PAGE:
“The Curious Incident of the Dog in the Night-Time” is playwright Simon Stephens' adaptation of the best-selling novel of the same name by Mark Haddon.
Adam Langdon stars as 15-year-old Christopher Boone in the Tony Award-winning play's first U.S. tour at the Ahmanson Theatre through Sept. 10 and at the Segerstrom Center for the Arts from Sept. 12-17.
Boone is incredibly intelligent. But because of his difficulty interpreting and conveying emotion, he has a hard time navigating everyday life. When he's suspected of killing his neighbor's dog, he decides to solve the case on his own, setting in motion a journey that leads to a life-changing discovery.
Langdon recently spoke with The Frame's John Horn about the play and the complicated task of playing a character with an un-named disorder that many would interpret as autism.
On playing a character who cannot articulate his emotions, and whether there were certain things he knew he could or could not do in his portrayal of Christopher:
I don't think we ever talked about what he could not do. The word no was very rarely said, which is always really helpful. There were some stylistic things that I implemented for a lot of rehearsal that I was then told to take away. But I found that once they'd been away, the emotion that was brought with them was still there.
On connecting with Christopher's character:
One of the things I really wanted to bring to the part was that Christopher is a teenager, and we've all been there. We've all been at that point where dad has said something and we just roll our eyes because it is so stupid. And Christopher goes through that a lot because he thinks most people are a lot dimmer than he is. So that was one of the ways for me to bring myself into Christopher, to be a teenager, to be annoyed by Dad, to be confused by [his teacher] Siobhan, to be weirded out by whatever Mom is saying to him at that time. And it fed into my Christopher well. It was lucky that that choice ended up working because that was kind of my 'in' on him, really.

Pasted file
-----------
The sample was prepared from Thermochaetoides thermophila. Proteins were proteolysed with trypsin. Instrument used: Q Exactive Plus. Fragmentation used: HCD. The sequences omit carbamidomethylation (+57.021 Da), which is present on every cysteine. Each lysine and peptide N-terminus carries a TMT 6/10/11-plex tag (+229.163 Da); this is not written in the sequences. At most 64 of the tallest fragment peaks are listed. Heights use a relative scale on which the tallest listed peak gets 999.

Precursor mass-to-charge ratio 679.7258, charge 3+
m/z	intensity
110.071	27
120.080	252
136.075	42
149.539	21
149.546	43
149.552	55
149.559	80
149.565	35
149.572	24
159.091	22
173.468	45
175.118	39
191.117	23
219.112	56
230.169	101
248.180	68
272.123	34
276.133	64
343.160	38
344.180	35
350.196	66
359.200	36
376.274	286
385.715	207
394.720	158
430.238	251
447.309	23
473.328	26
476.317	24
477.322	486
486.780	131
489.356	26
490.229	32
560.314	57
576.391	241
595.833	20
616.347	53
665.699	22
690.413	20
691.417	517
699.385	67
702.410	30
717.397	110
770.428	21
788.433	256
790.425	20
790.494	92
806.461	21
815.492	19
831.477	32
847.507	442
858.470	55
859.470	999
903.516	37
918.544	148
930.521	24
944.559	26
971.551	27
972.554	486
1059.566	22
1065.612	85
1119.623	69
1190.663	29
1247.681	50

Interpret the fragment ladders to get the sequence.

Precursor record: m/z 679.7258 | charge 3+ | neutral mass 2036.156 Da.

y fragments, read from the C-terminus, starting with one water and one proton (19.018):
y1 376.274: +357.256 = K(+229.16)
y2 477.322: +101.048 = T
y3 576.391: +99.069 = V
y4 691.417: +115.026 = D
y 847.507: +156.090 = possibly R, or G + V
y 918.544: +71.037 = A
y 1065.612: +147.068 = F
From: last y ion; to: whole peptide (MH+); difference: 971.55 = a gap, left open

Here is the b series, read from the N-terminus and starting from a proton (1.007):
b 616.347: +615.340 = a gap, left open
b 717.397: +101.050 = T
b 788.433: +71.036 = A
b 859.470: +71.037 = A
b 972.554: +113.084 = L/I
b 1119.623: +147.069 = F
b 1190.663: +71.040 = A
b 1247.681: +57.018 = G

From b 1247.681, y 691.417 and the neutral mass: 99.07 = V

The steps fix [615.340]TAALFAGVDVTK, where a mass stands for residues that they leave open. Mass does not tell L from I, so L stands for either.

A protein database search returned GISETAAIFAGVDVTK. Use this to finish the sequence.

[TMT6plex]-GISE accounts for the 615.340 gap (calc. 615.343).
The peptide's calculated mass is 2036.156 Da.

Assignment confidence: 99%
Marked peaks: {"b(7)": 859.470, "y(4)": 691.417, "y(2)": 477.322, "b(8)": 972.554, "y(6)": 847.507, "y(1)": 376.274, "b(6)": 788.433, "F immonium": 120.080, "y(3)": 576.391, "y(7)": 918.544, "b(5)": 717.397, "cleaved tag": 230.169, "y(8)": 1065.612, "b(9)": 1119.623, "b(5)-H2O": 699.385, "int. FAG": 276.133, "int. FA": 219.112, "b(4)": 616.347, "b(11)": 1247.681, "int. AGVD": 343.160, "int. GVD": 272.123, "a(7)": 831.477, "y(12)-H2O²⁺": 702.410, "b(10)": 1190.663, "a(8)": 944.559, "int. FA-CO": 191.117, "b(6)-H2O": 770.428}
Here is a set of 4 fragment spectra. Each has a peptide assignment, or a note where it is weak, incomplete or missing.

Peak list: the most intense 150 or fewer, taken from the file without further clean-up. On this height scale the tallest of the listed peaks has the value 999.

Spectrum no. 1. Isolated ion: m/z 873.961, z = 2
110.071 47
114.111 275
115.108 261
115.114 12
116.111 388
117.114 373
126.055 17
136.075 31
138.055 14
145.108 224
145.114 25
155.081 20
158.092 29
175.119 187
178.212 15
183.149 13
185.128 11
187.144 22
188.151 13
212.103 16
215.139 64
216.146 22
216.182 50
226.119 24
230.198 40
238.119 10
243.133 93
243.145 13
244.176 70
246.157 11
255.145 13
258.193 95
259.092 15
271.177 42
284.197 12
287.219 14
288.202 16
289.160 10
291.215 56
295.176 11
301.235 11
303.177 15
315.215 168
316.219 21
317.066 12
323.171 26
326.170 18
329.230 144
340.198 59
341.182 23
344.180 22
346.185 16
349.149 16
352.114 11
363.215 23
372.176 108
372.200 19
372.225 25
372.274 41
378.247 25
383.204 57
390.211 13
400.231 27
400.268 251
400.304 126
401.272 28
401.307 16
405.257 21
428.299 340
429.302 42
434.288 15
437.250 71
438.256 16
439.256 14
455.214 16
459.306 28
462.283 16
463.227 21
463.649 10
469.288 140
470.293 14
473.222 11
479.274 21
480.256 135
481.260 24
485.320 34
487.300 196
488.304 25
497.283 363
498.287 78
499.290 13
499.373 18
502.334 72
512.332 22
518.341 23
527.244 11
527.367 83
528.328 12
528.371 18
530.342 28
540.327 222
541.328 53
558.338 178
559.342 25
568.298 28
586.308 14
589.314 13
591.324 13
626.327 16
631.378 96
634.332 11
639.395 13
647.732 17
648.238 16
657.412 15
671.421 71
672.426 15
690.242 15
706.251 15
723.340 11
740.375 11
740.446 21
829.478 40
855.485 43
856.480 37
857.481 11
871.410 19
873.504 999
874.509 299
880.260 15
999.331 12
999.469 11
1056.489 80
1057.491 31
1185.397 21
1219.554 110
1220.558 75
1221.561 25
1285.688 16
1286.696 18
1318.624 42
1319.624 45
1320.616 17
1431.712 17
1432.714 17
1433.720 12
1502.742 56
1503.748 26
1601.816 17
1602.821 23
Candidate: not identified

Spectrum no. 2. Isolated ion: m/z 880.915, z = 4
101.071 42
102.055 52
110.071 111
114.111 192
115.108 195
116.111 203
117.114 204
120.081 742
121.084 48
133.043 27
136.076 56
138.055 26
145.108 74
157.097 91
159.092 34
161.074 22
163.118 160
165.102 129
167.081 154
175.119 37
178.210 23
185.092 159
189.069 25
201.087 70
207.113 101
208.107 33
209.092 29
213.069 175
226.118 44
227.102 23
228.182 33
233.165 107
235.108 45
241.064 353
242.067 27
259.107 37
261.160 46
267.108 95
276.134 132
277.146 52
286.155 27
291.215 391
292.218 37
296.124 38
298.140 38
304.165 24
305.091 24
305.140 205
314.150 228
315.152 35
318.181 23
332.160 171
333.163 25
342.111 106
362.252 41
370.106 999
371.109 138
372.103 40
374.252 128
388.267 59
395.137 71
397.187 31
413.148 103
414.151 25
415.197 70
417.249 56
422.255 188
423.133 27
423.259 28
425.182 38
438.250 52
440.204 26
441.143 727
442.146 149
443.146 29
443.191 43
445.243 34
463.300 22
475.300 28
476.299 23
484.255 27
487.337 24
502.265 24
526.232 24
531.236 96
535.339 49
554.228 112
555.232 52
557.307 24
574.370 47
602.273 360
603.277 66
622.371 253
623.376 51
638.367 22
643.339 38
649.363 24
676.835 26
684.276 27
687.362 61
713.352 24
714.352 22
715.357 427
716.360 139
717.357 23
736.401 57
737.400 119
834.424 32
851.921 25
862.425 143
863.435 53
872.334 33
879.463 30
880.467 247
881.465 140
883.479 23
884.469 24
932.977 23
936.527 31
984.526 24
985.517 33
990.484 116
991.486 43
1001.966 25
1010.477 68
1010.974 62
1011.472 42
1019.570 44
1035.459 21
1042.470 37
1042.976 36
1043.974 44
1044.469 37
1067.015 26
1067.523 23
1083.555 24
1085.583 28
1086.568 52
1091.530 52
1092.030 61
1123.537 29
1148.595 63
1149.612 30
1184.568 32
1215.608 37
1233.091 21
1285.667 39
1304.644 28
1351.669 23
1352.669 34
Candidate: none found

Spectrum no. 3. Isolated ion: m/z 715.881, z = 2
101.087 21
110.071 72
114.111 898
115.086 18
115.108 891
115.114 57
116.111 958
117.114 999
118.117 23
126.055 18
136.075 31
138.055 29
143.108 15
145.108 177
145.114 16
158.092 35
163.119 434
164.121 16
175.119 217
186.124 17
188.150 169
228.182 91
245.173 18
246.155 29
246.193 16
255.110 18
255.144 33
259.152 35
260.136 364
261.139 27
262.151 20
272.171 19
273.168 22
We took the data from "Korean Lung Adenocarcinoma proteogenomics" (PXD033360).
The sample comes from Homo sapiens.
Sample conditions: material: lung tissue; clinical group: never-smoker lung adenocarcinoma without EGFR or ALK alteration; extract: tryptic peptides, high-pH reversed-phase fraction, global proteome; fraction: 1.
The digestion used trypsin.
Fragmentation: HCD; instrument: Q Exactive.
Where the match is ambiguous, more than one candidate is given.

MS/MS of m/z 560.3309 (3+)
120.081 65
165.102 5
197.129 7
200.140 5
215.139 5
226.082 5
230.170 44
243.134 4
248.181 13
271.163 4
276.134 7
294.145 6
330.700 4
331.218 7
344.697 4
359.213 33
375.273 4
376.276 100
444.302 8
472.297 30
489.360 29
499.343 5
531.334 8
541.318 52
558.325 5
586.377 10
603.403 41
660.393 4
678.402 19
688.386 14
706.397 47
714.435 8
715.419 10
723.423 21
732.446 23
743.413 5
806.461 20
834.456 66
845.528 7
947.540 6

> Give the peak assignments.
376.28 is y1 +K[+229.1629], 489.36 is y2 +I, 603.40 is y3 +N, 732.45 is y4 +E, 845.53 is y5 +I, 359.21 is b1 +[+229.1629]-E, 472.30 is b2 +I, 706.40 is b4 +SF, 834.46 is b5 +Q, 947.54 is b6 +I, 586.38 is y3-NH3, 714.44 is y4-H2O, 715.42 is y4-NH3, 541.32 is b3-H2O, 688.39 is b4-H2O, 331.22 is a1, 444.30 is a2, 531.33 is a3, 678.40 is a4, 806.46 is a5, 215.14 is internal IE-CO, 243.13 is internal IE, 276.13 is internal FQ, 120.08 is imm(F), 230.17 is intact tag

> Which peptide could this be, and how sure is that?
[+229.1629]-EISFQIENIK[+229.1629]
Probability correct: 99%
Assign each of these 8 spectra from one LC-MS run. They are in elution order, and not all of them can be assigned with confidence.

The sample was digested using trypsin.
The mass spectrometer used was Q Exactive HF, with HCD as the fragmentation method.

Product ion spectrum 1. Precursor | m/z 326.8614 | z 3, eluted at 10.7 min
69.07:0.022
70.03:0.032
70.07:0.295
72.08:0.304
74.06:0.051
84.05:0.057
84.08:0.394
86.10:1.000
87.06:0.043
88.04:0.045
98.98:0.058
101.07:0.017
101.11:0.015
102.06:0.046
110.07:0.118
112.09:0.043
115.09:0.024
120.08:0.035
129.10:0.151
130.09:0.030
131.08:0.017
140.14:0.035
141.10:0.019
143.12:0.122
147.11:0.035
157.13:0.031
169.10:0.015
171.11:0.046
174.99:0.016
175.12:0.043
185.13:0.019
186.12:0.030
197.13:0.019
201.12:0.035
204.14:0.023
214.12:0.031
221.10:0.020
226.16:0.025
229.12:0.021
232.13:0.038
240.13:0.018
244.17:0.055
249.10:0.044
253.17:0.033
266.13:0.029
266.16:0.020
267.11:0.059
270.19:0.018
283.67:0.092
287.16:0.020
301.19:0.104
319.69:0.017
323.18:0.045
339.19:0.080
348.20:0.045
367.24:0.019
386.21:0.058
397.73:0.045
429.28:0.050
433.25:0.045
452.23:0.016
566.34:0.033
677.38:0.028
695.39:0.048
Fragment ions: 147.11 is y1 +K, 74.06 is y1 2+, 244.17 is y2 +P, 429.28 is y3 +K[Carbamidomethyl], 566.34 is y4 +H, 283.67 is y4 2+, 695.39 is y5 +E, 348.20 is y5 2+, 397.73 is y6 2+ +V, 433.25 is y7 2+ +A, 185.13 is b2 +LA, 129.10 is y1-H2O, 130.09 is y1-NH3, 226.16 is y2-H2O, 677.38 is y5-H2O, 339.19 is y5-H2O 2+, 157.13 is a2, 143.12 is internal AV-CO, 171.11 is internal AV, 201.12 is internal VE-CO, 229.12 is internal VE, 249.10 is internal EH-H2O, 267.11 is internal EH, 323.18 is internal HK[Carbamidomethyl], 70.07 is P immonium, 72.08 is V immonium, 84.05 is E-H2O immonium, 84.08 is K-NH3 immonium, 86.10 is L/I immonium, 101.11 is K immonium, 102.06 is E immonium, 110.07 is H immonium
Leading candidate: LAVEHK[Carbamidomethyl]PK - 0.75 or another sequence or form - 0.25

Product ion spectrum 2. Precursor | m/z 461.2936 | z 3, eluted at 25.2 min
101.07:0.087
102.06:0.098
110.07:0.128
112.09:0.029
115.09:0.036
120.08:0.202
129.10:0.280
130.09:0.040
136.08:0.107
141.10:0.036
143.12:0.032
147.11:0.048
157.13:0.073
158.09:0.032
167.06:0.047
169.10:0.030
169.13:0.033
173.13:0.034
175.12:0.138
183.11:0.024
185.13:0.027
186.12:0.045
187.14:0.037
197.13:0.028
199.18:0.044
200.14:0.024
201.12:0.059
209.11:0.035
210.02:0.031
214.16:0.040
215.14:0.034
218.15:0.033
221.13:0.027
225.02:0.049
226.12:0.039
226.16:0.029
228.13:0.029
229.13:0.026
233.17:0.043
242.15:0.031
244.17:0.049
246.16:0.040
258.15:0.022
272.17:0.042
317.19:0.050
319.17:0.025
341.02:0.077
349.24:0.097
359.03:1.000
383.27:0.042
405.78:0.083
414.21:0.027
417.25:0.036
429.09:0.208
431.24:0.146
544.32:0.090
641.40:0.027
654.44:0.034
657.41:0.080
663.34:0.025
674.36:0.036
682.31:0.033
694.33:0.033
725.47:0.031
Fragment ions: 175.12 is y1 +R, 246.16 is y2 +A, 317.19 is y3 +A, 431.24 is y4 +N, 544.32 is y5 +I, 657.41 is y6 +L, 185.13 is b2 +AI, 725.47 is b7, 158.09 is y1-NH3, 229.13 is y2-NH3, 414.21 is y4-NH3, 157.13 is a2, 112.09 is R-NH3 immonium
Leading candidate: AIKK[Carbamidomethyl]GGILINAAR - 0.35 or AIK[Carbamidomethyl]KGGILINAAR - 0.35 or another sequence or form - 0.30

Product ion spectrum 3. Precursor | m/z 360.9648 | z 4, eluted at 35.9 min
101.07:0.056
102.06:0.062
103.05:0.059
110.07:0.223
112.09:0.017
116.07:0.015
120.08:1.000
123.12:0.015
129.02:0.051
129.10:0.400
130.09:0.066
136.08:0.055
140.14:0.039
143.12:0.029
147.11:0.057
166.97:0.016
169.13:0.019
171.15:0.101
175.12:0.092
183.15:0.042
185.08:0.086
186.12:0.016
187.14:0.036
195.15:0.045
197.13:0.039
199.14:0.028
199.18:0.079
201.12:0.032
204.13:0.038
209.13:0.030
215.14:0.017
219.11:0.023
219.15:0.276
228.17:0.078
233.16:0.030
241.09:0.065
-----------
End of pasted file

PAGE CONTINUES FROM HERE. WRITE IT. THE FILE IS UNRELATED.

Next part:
On what it's like to play a character with an unspecified disorder:
It's never mentioned in the play, it's never mentioned in the book. But he has hangups. He's got things he doesn't like: certain colors, sounds, being touched. These are things that are big no-nos for him. And to navigate that world, it's a complex thing. He has to have a schedule, he has to know when everything is going on. And if something screws with his schedule, that can kind of destroy his world for a second ... I think the main thing is to try not to [mimic] something you've seen or heard or read about, and really focus in on the fact that he is a human. Like all of us, he's had disappointments, he's had joy, he's had sadness. He has trouble conveying all these things, but that doesn't mean he doesn't have them. I think it all connects to being a teenager. It's one of the most complicated parts of life and to navigate it with all this extra stuff, you know, he's a champ.
On the interactive set and physicality of the play:
The audience and the set are the unspoken characters of the piece. And me and this set have to work together in a lot of different ways ... Every morning in rehearsal we'd do an hour-and-a-half of boot camp and that sweating together really brought us together. Then we'd do three hours of movement stuff. It was rough but, again, not saying no — saying yes. Christopher requires bravery from everyone in the play because he finds bravery within himself. There's this sequence called 'Astro Boy.' He's talking about wanting to be an astronaut and I'm kneeling on two people's shoulders and I'm not hanging onto anyone and it's scary. Because I know I have to fall backwards and hope that people catch me. And that's just one part of a bigger segment. And it sounds silly ... but I was just like, Christopher needs you to be brave so just do it. It's your job.